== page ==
By Mac Moore
There was a chance. A chance to put a face on a disorder that is rarely talked about and usually overlooked as shyness. He had all the tools to become that face. Now Royce White is telling the Rio Grande Valley Vipers that he does not want to play for them in the postseason. “Good,” the D-League team says, “he isn’t worth it.”
Royce White has made it clear from the get-go that his anxiety disorder would always be a factor in his game. Considering the pressure of being a basketball player, having a disorder that strikes you the hardest when stress is placed on you cannot be good.
While playing for the Cyclones, White led the team in all five major statistical categories. According to ESPN, White is 6’8” and 270 lbs yet has amazing ball handling skills and athleticism. This led the Rockets to select White 16th overall in the 2012 draft. His potential outweighed the negatives his anxiety disorder brought with it.
It is too bad the anxiety is not the only baggage that White carries. White was suspended for his freshman season at Minnesota for attempting to steal $100 worth of merchandise and running over a security guard.
I just don’t get it. One moment I see White as the possibility that we can teach the masses about anxiety disorder. His first year in the NBA, he held the Rockets accountable for providing the necessary support for mental health issues.
When everything seems to be resolved and White is scheduled to start practicing with the team, the Rockets report that White didn’t show up for practices. After getting the D-League assignment, White refuses to play, saying in a statement that the playing environment was “unsafe”. Yet, without a notable change to the situation, White starts to play for the D-League squad.
I don’t want to speculate, but his mind seemed to change once the Rockets suspended him without pay. Maybe the fight against the bad ole NBA that doesn’t have the correct protocols for dealing with mental health issues is only worth fighting when you can still cash their checks.
The point is all but moot if White doesn’t get on the court. I don’t see a possibility for increasing awareness on the subject if White doesn’t start to become that superstar player that he has the potential to become.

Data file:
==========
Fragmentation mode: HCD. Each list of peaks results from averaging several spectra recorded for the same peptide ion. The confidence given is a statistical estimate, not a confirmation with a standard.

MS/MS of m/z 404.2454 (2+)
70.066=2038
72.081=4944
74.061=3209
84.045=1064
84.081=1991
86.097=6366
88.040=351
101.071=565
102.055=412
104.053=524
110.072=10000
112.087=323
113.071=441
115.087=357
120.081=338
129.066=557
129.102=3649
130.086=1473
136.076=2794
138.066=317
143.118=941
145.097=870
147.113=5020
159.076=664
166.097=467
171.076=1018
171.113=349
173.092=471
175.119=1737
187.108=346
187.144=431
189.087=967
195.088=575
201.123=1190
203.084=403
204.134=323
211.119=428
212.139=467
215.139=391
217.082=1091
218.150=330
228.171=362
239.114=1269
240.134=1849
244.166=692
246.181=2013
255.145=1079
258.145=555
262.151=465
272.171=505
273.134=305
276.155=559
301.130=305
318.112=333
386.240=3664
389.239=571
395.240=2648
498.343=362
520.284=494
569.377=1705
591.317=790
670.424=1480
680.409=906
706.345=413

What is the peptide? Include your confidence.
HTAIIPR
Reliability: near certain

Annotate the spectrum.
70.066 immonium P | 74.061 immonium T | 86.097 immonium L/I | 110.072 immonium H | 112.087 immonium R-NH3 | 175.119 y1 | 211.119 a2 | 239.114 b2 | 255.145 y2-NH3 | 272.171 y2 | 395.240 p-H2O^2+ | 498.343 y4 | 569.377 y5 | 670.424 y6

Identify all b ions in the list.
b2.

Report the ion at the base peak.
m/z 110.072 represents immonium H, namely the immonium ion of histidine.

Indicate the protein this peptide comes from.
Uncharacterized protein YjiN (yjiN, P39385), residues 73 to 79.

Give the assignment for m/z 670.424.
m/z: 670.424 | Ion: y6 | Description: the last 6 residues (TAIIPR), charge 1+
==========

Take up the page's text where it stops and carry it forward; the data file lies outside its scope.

I remember reading the Myron Medcalf article on ESPN.com, right after White put up 18 points and 17 rebounds against my Jayhawks. His anxiety and fear of flying caused him to cancel his visit to Kentucky. This was his life. Nobody can guarantee you a second chance at D-I basketball. White nearly gave up his for a mental health issue that few people even know about.
The debilitating effects of White’s general anxiety disorder took my breath away. I just watched White dominate a college basketball game like few people ever can. Yet his Superman performance doesn’t make him invincible. I know the feeling White felt as he asked his mother to cancel his flight to Lexington.
My first day of classes at JCCC, I sat at the K-10 connector bus stop in Lawrence waiting for the 6:30am bus. Then the 7 o’clock. Then the 7:30. Finally the 8am bus. I couldn’t make myself get on. A cloud covered over my thoughts and emotions.
I had an unnecessary fear of something that had been done for the last 12 years. Sure it’s college. There is an expected level of anxiousness involved with this “new” thing. This is something totally different. As I awaited the bus that would get me to class on time, I threw up. Twice.
A feeling overtook me that day. It’s the same feeling I get when I walk into a room full of strangers. It’s the same feeling I get when I send a text message that I really need a response to. It’s the same feeling I got when I got suspended in junior high for skipping class.
It’s a chill down my spine. It’s tunnel vision. It’s a shaking that takes over my whole body. It is an anti-adrenaline that zaps all your energy. It’s a sick feeling in the pit of your stomach. It’s an extreme fear that should be reserved for victims in the Saw franchise. It’s an overload of the brain, worrying about everything and nothing all at the same time.
Like White, I suffer from anxiety. When people joke around about being creatures of habit, I chuckle. If I’m not doing the exact same thing, if I’m introduced to something new, I immediately tense up. My eyes find a spot on the ground so that I can entertain only my thoughts in an effort to calm myself down.
When I first found out that White suffered from anxiety, I assumed this was the chance for people to truly understand. He seemed liked the perfect candidate. Now he’s not even important to a semi-pro team as they enter the post-season. What could have been?
Contact Mac Moore, sports editor, at firstname.lastname@example.org